Journalist Brian Krebs has probably done more to uncover dangerous hackers and their schemes than any other reporter.
And the hackers are none too pleased with him.
Now one man, whom Krebs says tried to get him arrested for possession of heroin, has been extradited to the US and is standing trial on various hacking charges, Krebs reports.
Sergey Vovnenko is a Ukrainian citizen who was living in Italy. He is accused of running a “botnet” of 13,000 hacked computers to steal people’s bank accounts, credit cards and debit cards, according to the US Attorney’s Office for the New Jersey district.
Krebs says the man went by the online name of “Flycracker,” and is also the mastermind behind the crazy heroin-framing scheme.
The incident happened in 2013, when Krebs exposed a stolen credit card ring he said was run by Flycracker.
Flycracker responded by getting some fellow hackers to chip in some bitcoins to buy heroin from the now defunct Silk Road internet black market, Krebs reported at the time.
The hackers taped the heroin to the inside cover of a magazine and mailed it to Krebs, intending to call the police to get him busted for possession after the magazine arrived.
But Krebs haunts the same underground hacker message boards as they do and got wind of the plan. He alerted the police and foiled the scheme.
The hacker, apparently embarrassed by his failure, then sent Krebs a scary floral cross flower arrangement (the kind that would be used in a funeral), and threatened Krebs and his family, Krebs reports.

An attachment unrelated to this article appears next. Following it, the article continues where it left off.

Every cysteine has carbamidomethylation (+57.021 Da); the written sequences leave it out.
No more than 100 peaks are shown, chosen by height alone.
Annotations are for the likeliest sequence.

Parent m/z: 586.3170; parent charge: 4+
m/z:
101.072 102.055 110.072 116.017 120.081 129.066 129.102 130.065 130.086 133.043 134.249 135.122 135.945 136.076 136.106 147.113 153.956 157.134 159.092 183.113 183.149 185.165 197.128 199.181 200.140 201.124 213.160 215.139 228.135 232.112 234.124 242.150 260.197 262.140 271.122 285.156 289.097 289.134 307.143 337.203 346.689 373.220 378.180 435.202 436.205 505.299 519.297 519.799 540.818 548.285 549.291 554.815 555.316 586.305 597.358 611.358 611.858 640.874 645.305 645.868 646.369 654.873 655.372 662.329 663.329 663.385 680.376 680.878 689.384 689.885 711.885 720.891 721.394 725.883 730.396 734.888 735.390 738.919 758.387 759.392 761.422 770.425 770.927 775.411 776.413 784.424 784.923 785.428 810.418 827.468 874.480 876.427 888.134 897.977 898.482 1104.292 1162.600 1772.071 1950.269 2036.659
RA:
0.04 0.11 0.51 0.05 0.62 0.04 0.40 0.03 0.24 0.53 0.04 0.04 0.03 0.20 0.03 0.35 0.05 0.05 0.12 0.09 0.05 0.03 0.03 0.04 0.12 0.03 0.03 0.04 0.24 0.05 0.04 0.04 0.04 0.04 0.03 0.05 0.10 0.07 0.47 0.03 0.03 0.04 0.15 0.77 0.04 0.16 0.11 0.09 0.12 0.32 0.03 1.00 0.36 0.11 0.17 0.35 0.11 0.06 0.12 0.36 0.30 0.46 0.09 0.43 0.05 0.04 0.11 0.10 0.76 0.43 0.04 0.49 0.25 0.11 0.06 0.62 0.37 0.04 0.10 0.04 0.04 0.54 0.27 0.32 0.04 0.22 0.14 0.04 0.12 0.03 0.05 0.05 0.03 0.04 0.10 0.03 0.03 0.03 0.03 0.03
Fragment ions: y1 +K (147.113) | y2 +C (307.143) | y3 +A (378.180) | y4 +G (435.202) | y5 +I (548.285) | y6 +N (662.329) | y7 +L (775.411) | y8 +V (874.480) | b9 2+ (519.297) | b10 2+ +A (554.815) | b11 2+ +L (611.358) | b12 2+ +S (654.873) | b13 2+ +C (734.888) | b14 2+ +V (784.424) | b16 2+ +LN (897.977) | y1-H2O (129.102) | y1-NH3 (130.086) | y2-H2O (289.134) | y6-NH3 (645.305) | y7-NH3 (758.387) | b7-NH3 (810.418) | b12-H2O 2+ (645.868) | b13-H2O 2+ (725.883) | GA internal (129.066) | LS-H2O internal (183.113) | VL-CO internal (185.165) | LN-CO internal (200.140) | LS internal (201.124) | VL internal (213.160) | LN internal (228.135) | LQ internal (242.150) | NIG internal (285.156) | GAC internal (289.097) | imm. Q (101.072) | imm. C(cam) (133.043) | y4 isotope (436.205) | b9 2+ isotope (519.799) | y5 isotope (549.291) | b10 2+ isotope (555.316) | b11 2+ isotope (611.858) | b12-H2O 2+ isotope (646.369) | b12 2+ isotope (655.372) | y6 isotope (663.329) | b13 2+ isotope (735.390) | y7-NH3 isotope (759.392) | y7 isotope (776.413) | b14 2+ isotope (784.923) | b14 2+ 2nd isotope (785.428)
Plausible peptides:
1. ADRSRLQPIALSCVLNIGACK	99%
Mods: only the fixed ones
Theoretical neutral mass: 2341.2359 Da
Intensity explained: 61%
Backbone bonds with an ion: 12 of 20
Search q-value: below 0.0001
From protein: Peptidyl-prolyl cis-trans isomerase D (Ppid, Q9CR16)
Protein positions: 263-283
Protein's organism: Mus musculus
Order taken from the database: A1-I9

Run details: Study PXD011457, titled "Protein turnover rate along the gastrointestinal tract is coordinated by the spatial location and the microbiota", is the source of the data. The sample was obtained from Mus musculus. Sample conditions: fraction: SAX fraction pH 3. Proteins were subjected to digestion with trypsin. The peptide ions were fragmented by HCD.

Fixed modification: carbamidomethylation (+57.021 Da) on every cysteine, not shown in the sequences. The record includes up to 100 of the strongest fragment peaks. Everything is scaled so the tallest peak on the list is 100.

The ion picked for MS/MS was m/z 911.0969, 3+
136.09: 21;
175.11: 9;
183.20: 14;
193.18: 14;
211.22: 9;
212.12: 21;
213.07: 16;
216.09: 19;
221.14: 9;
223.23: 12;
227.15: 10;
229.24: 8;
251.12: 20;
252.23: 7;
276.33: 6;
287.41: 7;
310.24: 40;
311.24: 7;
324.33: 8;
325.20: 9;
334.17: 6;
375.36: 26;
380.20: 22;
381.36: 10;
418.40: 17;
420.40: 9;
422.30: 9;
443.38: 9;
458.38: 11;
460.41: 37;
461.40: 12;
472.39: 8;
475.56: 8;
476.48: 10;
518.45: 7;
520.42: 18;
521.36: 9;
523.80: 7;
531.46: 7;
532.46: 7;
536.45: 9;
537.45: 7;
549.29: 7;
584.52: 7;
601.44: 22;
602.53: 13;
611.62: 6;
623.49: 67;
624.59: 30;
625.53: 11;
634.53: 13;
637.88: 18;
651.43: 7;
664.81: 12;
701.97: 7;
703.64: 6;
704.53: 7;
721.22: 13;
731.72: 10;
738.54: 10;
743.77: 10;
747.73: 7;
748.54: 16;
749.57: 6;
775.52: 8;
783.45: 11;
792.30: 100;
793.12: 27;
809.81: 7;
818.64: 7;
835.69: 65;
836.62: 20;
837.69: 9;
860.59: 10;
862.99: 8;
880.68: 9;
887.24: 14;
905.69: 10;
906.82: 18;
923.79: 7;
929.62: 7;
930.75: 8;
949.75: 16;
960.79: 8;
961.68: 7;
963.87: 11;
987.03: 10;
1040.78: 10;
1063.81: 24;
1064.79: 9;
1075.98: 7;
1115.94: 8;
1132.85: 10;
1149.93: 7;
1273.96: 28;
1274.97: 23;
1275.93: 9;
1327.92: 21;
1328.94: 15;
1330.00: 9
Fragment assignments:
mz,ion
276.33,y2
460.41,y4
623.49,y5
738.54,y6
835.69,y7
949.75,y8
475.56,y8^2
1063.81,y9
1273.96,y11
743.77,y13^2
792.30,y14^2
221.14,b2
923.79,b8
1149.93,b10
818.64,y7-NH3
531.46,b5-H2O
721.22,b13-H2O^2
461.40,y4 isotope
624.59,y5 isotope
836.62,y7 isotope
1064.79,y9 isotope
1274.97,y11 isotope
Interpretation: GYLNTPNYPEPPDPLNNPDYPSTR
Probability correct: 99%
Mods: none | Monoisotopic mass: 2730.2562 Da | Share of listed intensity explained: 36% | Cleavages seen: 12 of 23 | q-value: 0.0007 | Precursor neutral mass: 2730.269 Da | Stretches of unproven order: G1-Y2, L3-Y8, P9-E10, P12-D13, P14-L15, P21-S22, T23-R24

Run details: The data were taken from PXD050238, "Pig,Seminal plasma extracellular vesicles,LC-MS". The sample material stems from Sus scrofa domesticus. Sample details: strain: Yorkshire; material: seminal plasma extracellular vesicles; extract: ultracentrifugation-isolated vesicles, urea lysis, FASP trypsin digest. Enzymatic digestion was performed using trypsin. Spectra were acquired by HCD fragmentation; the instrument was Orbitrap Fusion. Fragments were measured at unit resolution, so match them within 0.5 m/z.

Krebs’ reaction? He set out to find the guy, he writes.
And, with the help from some friends in the security industry and other officials, Krebs was able to trace the hacker’s name to a woman who was apparently the alleged hacker’s fiancee. That led authorities to the man.
While this sounds like poetic justice, there’s another odd twist to the story.
While sitting in jail in Italy awaiting extradition, the man sent Krebs a letter which contained “a deeply personal and — I believe — heartfelt apology from Vovnenko for sending the heroin, for posting my credit report, and for otherwise terrorizing my family,” Krebs writes. The man also sent him a postcard from jail, with pictures from Italy.
“Cybercrooks have done some pretty crazy stuff to me in response to my reporting about them. But I don’t normally get this kind of closure,” Krebs said, adding that he looked “forward to meeting” with the man in person during his trial.
If convicted on all charges, Vovnenko could get up to 30 years in U.S. federal prison, the US Attorney says.